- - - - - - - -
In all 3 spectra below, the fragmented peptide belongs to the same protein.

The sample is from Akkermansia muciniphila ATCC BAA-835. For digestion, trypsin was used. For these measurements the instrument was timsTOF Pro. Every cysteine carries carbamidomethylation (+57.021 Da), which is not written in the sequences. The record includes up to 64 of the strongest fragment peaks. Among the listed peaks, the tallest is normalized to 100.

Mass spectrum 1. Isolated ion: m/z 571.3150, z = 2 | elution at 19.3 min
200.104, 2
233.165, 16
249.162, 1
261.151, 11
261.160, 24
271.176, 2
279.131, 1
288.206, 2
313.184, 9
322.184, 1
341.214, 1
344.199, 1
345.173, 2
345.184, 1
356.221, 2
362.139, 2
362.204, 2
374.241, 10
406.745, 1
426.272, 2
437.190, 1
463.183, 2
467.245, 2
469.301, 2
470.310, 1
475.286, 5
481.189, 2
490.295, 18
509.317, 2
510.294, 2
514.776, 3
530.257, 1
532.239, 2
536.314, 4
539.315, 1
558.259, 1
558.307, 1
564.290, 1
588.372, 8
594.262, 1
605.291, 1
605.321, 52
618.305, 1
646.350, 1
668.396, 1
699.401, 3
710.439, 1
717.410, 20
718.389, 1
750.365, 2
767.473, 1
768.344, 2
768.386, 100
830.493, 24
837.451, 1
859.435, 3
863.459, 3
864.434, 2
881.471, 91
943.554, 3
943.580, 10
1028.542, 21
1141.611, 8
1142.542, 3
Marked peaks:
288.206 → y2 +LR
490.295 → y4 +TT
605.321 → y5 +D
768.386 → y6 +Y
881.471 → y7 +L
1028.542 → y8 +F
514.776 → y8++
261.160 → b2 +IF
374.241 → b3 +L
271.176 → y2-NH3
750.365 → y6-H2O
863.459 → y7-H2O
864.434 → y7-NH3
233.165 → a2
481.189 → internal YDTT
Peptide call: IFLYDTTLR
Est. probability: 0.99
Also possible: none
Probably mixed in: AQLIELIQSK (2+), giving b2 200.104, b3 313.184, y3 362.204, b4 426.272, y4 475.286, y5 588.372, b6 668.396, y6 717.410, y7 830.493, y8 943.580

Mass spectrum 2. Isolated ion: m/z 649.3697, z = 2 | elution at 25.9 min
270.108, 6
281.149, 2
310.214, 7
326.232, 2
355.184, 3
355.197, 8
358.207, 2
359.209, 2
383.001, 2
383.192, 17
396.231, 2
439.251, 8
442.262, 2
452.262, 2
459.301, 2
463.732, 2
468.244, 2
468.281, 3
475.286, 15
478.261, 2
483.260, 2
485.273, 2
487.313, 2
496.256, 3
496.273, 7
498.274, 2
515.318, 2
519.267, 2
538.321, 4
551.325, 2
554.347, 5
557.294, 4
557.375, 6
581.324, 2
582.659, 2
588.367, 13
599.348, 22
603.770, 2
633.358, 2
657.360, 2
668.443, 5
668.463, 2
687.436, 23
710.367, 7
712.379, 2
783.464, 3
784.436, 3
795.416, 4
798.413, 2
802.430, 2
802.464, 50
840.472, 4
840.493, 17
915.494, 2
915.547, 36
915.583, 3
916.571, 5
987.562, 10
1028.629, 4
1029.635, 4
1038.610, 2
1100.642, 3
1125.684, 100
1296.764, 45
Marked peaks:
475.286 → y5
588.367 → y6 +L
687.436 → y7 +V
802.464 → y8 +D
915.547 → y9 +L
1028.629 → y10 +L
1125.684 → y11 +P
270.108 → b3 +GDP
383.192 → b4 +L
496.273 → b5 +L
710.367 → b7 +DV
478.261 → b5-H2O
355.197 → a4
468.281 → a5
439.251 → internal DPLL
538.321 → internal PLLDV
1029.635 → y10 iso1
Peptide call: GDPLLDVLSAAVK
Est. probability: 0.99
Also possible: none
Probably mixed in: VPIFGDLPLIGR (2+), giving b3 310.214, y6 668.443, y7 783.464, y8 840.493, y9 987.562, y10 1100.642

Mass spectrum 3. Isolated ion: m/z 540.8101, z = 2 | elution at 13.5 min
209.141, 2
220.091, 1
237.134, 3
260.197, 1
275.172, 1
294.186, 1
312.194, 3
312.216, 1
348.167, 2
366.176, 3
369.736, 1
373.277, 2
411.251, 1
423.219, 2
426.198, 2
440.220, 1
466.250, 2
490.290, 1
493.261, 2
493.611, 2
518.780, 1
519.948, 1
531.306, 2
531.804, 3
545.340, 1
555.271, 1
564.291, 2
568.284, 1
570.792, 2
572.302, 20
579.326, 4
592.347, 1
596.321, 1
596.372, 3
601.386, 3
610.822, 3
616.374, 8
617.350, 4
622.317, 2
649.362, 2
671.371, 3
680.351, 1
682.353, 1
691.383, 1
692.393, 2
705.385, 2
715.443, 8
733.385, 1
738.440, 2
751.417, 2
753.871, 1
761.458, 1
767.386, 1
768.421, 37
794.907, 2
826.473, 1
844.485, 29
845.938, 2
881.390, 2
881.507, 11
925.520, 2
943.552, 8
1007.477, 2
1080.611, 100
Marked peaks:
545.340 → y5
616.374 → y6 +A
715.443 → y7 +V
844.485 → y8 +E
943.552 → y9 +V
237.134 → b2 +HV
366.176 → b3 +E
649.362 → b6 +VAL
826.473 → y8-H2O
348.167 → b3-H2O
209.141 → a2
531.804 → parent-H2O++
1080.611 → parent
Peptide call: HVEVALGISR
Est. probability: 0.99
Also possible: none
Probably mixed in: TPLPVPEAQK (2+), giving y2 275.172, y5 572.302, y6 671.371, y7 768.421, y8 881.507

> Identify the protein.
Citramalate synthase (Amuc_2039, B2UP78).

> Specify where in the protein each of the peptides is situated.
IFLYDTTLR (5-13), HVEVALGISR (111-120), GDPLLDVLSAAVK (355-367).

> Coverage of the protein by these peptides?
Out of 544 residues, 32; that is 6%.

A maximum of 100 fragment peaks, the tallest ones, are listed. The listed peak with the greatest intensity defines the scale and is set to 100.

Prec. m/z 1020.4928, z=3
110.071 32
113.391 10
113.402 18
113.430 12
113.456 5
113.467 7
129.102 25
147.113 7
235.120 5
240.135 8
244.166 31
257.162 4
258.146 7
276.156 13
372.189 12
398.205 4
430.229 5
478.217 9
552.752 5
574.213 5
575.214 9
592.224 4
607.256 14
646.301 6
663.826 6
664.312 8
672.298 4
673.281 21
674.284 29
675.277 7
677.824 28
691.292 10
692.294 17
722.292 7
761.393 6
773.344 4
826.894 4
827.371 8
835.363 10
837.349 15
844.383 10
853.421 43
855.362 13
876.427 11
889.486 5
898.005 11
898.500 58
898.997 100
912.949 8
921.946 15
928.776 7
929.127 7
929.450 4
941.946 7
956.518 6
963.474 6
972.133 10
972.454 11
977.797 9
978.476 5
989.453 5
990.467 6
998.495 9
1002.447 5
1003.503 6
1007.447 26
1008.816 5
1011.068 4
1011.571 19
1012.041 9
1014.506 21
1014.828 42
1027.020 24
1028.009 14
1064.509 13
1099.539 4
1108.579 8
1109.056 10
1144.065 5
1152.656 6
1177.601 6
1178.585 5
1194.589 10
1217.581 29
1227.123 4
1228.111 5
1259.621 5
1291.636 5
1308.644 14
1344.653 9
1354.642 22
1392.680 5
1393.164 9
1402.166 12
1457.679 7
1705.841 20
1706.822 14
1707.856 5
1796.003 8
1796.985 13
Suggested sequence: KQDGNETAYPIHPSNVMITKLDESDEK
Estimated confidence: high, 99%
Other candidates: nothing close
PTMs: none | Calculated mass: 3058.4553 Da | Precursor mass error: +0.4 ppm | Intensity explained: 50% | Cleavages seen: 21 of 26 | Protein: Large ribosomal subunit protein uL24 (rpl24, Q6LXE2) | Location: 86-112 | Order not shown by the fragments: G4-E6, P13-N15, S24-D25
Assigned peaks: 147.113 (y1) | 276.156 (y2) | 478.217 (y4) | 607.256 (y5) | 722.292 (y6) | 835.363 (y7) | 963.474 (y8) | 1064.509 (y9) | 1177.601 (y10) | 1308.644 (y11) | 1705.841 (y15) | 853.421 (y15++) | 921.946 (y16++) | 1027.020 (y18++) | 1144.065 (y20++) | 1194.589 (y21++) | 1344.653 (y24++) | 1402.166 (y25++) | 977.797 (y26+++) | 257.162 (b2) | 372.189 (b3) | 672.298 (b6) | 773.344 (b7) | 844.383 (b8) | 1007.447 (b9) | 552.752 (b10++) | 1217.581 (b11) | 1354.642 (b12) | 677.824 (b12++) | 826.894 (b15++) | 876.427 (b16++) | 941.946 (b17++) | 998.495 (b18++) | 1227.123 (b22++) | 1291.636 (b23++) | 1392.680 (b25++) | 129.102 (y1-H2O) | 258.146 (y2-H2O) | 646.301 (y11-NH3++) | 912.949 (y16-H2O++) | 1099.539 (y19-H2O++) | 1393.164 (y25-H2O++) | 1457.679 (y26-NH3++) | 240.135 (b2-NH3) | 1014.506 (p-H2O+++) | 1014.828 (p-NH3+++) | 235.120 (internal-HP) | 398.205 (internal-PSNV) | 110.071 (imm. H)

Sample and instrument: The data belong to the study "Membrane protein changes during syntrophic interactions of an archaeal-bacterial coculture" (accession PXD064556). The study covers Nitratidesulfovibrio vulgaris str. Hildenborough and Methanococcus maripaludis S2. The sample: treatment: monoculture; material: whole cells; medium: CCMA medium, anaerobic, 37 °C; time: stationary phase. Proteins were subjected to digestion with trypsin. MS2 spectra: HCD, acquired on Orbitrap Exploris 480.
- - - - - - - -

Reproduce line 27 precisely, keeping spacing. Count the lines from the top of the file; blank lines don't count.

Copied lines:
469.301, 2